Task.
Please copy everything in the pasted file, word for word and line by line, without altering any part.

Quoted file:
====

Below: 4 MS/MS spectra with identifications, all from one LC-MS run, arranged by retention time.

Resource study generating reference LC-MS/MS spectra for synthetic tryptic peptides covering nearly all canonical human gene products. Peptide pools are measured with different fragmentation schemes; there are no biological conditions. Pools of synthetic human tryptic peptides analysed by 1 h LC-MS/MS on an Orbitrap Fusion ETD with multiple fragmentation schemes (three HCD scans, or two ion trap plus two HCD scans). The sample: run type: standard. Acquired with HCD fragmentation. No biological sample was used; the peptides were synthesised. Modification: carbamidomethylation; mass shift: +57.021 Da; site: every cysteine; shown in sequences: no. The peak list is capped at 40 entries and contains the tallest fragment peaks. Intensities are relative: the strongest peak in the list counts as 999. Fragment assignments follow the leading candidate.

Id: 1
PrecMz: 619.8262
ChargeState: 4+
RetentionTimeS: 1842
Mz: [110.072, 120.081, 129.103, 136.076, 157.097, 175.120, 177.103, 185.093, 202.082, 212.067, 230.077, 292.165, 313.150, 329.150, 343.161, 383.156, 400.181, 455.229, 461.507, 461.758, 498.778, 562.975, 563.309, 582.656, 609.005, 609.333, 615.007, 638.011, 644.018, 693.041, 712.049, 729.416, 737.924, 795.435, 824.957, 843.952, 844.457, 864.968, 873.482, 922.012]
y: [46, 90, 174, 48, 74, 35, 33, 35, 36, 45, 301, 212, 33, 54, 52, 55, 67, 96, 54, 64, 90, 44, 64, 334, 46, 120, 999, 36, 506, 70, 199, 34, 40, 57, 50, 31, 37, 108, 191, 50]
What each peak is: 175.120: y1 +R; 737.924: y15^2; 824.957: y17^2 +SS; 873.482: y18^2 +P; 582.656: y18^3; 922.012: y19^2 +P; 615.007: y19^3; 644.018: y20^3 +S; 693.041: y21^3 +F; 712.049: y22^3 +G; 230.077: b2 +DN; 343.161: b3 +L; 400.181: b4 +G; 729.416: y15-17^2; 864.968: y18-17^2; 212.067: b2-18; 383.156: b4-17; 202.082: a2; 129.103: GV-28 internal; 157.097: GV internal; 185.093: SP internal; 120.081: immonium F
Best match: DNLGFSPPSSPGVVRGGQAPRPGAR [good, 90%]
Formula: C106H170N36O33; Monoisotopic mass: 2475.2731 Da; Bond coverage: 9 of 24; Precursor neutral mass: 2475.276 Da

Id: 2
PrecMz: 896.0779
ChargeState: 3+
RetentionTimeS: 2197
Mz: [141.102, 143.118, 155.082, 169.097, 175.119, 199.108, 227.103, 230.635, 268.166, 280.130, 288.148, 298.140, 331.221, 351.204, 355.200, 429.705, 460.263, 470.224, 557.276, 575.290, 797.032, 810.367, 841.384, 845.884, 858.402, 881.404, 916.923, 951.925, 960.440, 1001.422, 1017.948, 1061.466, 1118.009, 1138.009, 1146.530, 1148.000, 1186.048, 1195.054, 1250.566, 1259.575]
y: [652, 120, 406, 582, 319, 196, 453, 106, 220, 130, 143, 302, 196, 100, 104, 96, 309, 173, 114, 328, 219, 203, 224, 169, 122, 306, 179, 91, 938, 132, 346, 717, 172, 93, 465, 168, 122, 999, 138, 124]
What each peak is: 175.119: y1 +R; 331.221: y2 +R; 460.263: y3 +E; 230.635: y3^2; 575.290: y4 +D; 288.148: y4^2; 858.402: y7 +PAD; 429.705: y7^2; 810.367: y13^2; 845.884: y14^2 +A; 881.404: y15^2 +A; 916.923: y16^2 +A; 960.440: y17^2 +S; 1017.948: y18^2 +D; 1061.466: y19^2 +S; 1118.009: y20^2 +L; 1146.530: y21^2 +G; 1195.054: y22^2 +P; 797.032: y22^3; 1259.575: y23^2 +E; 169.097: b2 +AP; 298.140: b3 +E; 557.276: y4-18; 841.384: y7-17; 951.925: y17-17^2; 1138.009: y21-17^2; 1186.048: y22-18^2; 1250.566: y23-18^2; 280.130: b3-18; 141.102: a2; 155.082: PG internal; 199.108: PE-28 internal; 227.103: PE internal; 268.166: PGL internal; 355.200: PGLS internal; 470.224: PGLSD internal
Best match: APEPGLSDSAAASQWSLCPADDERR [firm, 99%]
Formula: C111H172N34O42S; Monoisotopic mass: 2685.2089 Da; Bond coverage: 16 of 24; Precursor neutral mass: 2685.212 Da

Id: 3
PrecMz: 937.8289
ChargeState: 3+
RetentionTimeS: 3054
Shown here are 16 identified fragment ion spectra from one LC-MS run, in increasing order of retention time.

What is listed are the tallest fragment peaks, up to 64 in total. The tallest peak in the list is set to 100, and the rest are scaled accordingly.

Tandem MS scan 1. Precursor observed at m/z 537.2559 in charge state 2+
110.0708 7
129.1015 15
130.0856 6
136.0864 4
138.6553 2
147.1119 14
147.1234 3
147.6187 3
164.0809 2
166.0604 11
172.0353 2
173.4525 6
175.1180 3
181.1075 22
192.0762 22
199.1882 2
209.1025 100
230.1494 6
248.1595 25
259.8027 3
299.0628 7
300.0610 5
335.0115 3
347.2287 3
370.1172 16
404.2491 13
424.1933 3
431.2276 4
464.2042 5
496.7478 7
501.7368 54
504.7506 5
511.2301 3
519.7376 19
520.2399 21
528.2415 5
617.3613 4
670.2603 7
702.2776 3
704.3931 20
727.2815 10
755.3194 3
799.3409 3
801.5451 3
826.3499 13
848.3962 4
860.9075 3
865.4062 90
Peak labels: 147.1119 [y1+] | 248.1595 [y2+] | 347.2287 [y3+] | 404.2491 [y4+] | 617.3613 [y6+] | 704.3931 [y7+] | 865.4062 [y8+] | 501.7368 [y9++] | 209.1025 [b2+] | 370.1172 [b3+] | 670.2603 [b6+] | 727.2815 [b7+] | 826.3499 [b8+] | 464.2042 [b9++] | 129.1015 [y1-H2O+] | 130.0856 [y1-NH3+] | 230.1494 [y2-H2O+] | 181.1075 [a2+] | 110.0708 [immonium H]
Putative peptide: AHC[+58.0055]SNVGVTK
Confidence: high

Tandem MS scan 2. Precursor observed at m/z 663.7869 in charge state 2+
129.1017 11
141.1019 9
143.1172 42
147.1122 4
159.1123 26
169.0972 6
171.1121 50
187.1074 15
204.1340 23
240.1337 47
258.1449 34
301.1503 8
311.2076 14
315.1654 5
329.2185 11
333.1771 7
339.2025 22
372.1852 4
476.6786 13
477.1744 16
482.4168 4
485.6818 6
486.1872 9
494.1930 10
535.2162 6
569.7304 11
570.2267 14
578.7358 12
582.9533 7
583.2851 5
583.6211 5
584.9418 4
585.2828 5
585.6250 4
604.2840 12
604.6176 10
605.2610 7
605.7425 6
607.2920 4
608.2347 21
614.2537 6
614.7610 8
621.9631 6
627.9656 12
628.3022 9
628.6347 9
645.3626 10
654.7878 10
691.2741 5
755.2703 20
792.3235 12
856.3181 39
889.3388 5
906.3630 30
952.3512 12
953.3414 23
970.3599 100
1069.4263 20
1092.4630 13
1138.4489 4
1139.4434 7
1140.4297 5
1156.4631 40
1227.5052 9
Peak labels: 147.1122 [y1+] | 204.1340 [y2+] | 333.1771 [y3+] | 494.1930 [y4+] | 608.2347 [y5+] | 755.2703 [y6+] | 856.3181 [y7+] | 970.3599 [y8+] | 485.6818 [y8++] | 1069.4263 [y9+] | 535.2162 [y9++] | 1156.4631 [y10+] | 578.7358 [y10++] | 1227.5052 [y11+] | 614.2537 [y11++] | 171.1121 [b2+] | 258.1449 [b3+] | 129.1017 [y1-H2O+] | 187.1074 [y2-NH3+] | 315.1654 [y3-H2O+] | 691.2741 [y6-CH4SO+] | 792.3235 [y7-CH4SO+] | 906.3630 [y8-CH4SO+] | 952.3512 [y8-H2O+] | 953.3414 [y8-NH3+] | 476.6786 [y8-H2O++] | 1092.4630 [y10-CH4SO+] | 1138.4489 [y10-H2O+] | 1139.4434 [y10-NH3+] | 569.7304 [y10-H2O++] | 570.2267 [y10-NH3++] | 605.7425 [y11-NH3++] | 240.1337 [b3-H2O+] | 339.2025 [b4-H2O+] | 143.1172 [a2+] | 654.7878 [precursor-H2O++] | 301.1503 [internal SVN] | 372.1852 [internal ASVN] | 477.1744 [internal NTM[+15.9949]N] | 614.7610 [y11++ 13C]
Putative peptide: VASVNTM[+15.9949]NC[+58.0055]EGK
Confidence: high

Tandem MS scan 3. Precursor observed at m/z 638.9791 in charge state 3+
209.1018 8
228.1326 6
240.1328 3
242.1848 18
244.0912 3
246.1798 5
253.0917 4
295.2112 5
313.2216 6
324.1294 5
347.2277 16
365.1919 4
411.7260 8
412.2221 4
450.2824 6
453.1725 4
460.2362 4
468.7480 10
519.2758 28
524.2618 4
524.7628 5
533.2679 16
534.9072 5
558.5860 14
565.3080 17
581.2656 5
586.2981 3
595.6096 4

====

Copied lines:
Below: 4 MS/MS spectra with identifications, all from one LC-MS run, arranged by retention time.

Resource study generating reference LC-MS/MS spectra for synthetic tryptic peptides covering nearly all canonical human gene products. Peptide pools are measured with different fragmentation schemes; there are no biological conditions. Pools of synthetic human tryptic peptides analysed by 1 h LC-MS/MS on an Orbitrap Fusion ETD with multiple fragmentation schemes (three HCD scans, or two ion trap plus two HCD scans). The sample: run type: standard. Acquired with HCD fragmentation. No biological sample was used; the peptides were synthesised. Modification: carbamidomethylation; mass shift: +57.021 Da; site: every cysteine; shown in sequences: no. The peak list is capped at 40 entries and contains the tallest fragment peaks. Intensities are relative: the strongest peak in the list counts as 999. Fragment assignments follow the leading candidate.

Id: 1
PrecMz: 619.8262
ChargeState: 4+
RetentionTimeS: 1842
Mz: [110.072, 120.081, 129.103, 136.076, 157.097, 175.120, 177.103, 185.093, 202.082, 212.067, 230.077, 292.165, 313.150, 329.150, 343.161, 383.156, 400.181, 455.229, 461.507, 461.758, 498.778, 562.975, 563.309, 582.656, 609.005, 609.333, 615.007, 638.011, 644.018, 693.041, 712.049, 729.416, 737.924, 795.435, 824.957, 843.952, 844.457, 864.968, 873.482, 922.012]
y: [46, 90, 174, 48, 74, 35, 33, 35, 36, 45, 301, 212, 33, 54, 52, 55, 67, 96, 54, 64, 90, 44, 64, 334, 46, 120, 999, 36, 506, 70, 199, 34, 40, 57, 50, 31, 37, 108, 191, 50]
What each peak is: 175.120: y1 +R; 737.924: y15^2; 824.957: y17^2 +SS; 873.482: y18^2 +P; 582.656: y18^3; 922.012: y19^2 +P; 615.007: y19^3; 644.018: y20^3 +S; 693.041: y21^3 +F; 712.049: y22^3 +G; 230.077: b2 +DN; 343.161: b3 +L; 400.181: b4 +G; 729.416: y15-17^2; 864.968: y18-17^2; 212.067: b2-18; 383.156: b4-17; 202.082: a2; 129.103: GV-28 internal; 157.097: GV internal; 185.093: SP internal; 120.081: immonium F
Best match: DNLGFSPPSSPGVVRGGQAPRPGAR [good, 90%]
Formula: C106H170N36O33; Monoisotopic mass: 2475.2731 Da; Bond coverage: 9 of 24; Precursor neutral mass: 2475.276 Da

Id: 2
PrecMz: 896.0779
ChargeState: 3+
RetentionTimeS: 2197
Mz: [141.102, 143.118, 155.082, 169.097, 175.119, 199.108, 227.103, 230.635, 268.166, 280.130, 288.148, 298.140, 331.221, 351.204, 355.200, 429.705, 460.263, 470.224, 557.276, 575.290, 797.032, 810.367, 841.384, 845.884, 858.402, 881.404, 916.923, 951.925, 960.440, 1001.422, 1017.948, 1061.466, 1118.009, 1138.009, 1146.530, 1148.000, 1186.048, 1195.054, 1250.566, 1259.575]
y: [652, 120, 406, 582, 319, 196, 453, 106, 220, 130, 143, 302, 196, 100, 104, 96, 309, 173, 114, 328, 219, 203, 224, 169, 122, 306, 179, 91, 938, 132, 346, 717, 172, 93, 465, 168, 122, 999, 138, 124]
What each peak is: 175.119: y1 +R; 331.221: y2 +R; 460.263: y3 +E; 230.635: y3^2; 575.290: y4 +D; 288.148: y4^2; 858.402: y7 +PAD; 429.705: y7^2; 810.367: y13^2; 845.884: y14^2 +A; 881.404: y15^2 +A; 916.923: y16^2 +A; 960.440: y17^2 +S; 1017.948: y18^2 +D; 1061.466: y19^2 +S; 1118.009: y20^2 +L; 1146.530: y21^2 +G; 1195.054: y22^2 +P; 797.032: y22^3; 1259.575: y23^2 +E; 169.097: b2 +AP; 298.140: b3 +E; 557.276: y4-18; 841.384: y7-17; 951.925: y17-17^2; 1138.009: y21-17^2; 1186.048: y22-18^2; 1250.566: y23-18^2; 280.130: b3-18; 141.102: a2; 155.082: PG internal; 199.108: PE-28 internal; 227.103: PE internal; 268.166: PGL internal; 355.200: PGLS internal; 470.224: PGLSD internal
Best match: APEPGLSDSAAASQWSLCPADDERR [firm, 99%]
Formula: C111H172N34O42S; Monoisotopic mass: 2685.2089 Da; Bond coverage: 16 of 24; Precursor neutral mass: 2685.212 Da

Id: 3
PrecMz: 937.8289
ChargeState: 3+
RetentionTimeS: 3054
Shown here are 16 identified fragment ion spectra from one LC-MS run, in increasing order of retention time.

What is listed are the tallest fragment peaks, up to 64 in total. The tallest peak in the list is set to 100, and the rest are scaled accordingly.

Tandem MS scan 1. Precursor observed at m/z 537.2559 in charge state 2+
110.0708 7
129.1015 15
130.0856 6
136.0864 4
138.6553 2
147.1119 14
147.1234 3
147.6187 3
164.0809 2
166.0604 11
172.0353 2
173.4525 6
175.1180 3
181.1075 22
192.0762 22
199.1882 2
209.1025 100
230.1494 6
248.1595 25
259.8027 3
299.0628 7
300.0610 5
335.0115 3
347.2287 3
370.1172 16
404.2491 13
424.1933 3
431.2276 4
464.2042 5
496.7478 7
501.7368 54
504.7506 5
511.2301 3
519.7376 19
520.2399 21
528.2415 5
617.3613 4
670.2603 7
702.2776 3
704.3931 20
727.2815 10
755.3194 3
799.3409 3
801.5451 3
826.3499 13
848.3962 4
860.9075 3
865.4062 90
Peak labels: 147.1119 [y1+] | 248.1595 [y2+] | 347.2287 [y3+] | 404.2491 [y4+] | 617.3613 [y6+] | 704.3931 [y7+] | 865.4062 [y8+] | 501.7368 [y9++] | 209.1025 [b2+] | 370.1172 [b3+] | 670.2603 [b6+] | 727.2815 [b7+] | 826.3499 [b8+] | 464.2042 [b9++] | 129.1015 [y1-H2O+] | 130.0856 [y1-NH3+] | 230.1494 [y2-H2O+] | 181.1075 [a2+] | 110.0708 [immonium H]
Putative peptide: AHC[+58.0055]SNVGVTK
Confidence: high

Tandem MS scan 2. Precursor observed at m/z 663.7869 in charge state 2+
129.1017 11
141.1019 9
143.1172 42
147.1122 4
159.1123 26
169.0972 6
171.1121 50
187.1074 15
204.1340 23
240.1337 47
258.1449 34
301.1503 8
311.2076 14
315.1654 5
329.2185 11
333.1771 7
339.2025 22
372.1852 4
476.6786 13
477.1744 16
482.4168 4
485.6818 6
486.1872 9
494.1930 10
535.2162 6
569.7304 11
570.2267 14
578.7358 12
582.9533 7
583.2851 5
583.6211 5
584.9418 4
585.2828 5
585.6250 4
604.2840 12
604.6176 10
605.2610 7
605.7425 6
607.2920 4
608.2347 21
614.2537 6
614.7610 8
621.9631 6
627.9656 12
628.3022 9
628.6347 9
645.3626 10
654.7878 10
691.2741 5
755.2703 20
792.3235 12
856.3181 39
889.3388 5
906.3630 30
952.3512 12
953.3414 23
970.3599 100
1069.4263 20
1092.4630 13
1138.4489 4
1139.4434 7
1140.4297 5
1156.4631 40
1227.5052 9
Peak labels: 147.1122 [y1+] | 204.1340 [y2+] | 333.1771 [y3+] | 494.1930 [y4+] | 608.2347 [y5+] | 755.2703 [y6+] | 856.3181 [y7+] | 970.3599 [y8+] | 485.6818 [y8++] | 1069.4263 [y9+] | 535.2162 [y9++] | 1156.4631 [y10+] | 578.7358 [y10++] | 1227.5052 [y11+] | 614.2537 [y11++] | 171.1121 [b2+] | 258.1449 [b3+] | 129.1017 [y1-H2O+] | 187.1074 [y2-NH3+] | 315.1654 [y3-H2O+] | 691.2741 [y6-CH4SO+] | 792.3235 [y7-CH4SO+] | 906.3630 [y8-CH4SO+] | 952.3512 [y8-H2O+] | 953.3414 [y8-NH3+] | 476.6786 [y8-H2O++] | 1092.4630 [y10-CH4SO+] | 1138.4489 [y10-H2O+] | 1139.4434 [y10-NH3+] | 569.7304 [y10-H2O++] | 570.2267 [y10-NH3++] | 605.7425 [y11-NH3++] | 240.1337 [b3-H2O+] | 339.2025 [b4-H2O+] | 143.1172 [a2+] | 654.7878 [precursor-H2O++] | 301.1503 [internal SVN] | 372.1852 [internal ASVN] | 477.1744 [internal NTM[+15.9949]N] | 614.7610 [y11++ 13C]
Putative peptide: VASVNTM[+15.9949]NC[+58.0055]EGK
Confidence: high

Tandem MS scan 3. Precursor observed at m/z 638.9791 in charge state 3+
209.1018 8
228.1326 6
240.1328 3
242.1848 18
244.0912 3
246.1798 5
253.0917 4
295.2112 5
313.2216 6
324.1294 5
347.2277 16
365.1919 4
411.7260 8
412.2221 4
450.2824 6
453.1725 4
460.2362 4
468.7480 10
519.2758 28
524.2618 4
524.7628 5
533.2679 16
534.9072 5
558.5860 14
565.3080 17
581.2656 5
586.2981 3
595.6096 4